The insight that accountability to fellow believers is essential to growing in maturity as a Christian was central to early Methodism. Methodism survived beyond Wesleyâ€™s lifetime because of his organization genius, and that genius focused on developing structures to of accountability.
To the extent it has retained accountability, modern Methodism has translated it primarily into bureaucratic institutions. As individuals, Methodists donâ€™t really care to be help accountable for the way they live their lives. I believe that is a major reason we lack the power of early Methodism. If we are to recover that power, we must find ways to recover spiritual accountability.
Hereâ€™s one idea: Start where you are.
Most of us already find ourselves in relationships. Start by allowing the people closest to you to hold you accountable. If youâ€™re married, ask your husband or wife to hold you accountable. If youâ€™re not married, ask your parents, children or a friend to work with you. Start in practical areas. Agree on a set of questions that fits your situation. Here are some suggestions:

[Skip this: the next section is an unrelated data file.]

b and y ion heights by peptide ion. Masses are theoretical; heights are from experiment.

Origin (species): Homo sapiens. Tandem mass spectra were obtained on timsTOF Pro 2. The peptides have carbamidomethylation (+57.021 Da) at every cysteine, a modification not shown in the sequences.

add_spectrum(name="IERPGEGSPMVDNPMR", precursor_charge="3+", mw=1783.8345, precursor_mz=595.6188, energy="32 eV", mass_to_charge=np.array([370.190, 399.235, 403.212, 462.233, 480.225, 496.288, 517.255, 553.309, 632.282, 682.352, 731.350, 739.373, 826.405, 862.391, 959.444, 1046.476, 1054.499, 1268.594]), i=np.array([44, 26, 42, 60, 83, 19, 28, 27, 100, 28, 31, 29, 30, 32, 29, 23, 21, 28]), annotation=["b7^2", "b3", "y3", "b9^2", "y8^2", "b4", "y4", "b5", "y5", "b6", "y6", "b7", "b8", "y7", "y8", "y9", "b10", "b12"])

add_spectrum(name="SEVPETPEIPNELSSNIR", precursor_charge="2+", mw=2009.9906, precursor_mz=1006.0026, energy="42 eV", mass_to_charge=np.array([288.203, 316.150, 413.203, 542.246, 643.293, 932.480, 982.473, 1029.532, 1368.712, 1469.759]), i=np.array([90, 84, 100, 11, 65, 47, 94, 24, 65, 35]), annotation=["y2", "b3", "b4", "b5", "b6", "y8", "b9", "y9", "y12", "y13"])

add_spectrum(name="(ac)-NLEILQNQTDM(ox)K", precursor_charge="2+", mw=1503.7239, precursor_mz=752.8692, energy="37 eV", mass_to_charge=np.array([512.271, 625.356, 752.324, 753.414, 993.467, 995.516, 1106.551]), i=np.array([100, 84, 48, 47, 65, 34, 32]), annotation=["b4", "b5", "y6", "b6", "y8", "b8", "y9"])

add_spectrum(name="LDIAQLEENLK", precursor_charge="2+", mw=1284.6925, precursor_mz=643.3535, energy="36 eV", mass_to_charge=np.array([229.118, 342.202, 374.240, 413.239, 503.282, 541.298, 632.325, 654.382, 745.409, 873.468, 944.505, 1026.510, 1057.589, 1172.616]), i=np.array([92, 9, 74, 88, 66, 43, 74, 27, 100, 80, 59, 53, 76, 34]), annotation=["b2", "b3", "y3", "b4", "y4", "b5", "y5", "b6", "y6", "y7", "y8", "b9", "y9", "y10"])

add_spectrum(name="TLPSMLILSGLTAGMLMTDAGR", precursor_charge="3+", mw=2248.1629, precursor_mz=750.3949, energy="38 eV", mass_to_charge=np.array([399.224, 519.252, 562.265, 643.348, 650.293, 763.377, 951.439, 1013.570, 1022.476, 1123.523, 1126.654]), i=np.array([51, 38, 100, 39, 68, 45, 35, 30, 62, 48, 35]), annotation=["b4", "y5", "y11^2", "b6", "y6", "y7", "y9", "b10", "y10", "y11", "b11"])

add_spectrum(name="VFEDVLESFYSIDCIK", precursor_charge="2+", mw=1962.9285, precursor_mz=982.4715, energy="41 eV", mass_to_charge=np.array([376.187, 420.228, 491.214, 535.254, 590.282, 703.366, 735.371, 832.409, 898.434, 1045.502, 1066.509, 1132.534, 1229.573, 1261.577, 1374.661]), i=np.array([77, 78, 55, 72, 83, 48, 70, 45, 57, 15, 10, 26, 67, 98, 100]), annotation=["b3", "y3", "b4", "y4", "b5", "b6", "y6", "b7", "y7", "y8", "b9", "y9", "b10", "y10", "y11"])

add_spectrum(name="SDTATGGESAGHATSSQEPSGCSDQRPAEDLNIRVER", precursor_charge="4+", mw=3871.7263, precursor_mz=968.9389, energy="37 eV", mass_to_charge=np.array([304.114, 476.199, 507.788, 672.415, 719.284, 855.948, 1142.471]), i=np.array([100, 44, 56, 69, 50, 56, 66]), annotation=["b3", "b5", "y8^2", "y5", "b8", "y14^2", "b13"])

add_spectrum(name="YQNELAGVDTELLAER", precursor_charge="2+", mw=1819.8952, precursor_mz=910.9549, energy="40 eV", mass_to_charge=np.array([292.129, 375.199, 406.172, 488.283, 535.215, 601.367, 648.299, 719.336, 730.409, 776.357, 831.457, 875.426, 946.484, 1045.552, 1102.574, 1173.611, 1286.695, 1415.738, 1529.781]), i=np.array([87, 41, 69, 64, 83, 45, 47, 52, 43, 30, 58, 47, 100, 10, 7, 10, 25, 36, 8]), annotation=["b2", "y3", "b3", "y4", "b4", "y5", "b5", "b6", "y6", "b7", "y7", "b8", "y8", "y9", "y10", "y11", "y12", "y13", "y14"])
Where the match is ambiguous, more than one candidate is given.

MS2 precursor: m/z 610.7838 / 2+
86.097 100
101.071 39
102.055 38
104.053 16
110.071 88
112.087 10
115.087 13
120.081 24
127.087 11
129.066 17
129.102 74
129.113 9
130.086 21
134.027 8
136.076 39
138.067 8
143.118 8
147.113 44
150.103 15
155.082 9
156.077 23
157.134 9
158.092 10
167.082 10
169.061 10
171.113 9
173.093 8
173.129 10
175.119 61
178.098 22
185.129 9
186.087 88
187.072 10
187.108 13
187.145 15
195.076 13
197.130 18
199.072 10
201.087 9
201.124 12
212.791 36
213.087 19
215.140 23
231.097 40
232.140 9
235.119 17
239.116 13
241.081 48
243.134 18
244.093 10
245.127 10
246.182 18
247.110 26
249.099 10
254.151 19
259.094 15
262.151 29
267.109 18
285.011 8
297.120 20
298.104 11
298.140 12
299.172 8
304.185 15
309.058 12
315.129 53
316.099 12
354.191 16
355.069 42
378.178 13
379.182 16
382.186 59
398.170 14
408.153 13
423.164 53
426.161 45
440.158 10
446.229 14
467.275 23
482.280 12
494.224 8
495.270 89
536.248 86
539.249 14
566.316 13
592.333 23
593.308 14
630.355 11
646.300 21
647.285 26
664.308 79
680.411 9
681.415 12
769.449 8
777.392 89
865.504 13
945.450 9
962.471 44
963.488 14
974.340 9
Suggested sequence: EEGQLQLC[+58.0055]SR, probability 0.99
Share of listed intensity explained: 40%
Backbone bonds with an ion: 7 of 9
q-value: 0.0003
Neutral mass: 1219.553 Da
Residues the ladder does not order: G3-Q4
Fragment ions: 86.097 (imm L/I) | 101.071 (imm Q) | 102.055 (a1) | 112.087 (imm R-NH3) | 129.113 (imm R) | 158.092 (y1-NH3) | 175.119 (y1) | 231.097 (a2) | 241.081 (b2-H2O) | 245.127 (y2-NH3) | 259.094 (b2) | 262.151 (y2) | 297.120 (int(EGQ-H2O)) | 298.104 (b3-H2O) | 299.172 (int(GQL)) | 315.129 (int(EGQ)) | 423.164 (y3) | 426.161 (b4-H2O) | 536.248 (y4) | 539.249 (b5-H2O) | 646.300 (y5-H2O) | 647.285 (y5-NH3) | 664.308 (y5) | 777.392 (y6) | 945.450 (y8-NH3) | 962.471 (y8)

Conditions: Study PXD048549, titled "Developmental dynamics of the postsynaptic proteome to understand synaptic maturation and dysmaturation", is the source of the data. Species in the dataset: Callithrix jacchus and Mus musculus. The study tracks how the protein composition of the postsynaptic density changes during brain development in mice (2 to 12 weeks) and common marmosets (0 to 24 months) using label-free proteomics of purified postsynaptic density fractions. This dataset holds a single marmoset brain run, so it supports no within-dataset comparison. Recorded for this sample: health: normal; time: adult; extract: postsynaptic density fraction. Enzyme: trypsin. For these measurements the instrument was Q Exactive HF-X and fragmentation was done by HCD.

- Am I being faithful to my marriage vows and to the needs of my family?
- Do I listen to my spouse and children in such a way that they are convinced I am listening?
- Am I demonstrating the Fruit of the Spirit in my family life in such a way that my family is being drawn to Christ?
- Do I have a healthy balance in my relationships â€“ family, work, ministry, and recreation?
We can answer each of these questions for ourselves in the privacy of our own minds. But that wonâ€™t work very well. Weâ€™re just too prone toward self-deception. We need outside input from those who are close to us and know us well. In my experience, those who are least willing to allow those close to them to challenge them in these areas face the greatest risk of self-deception.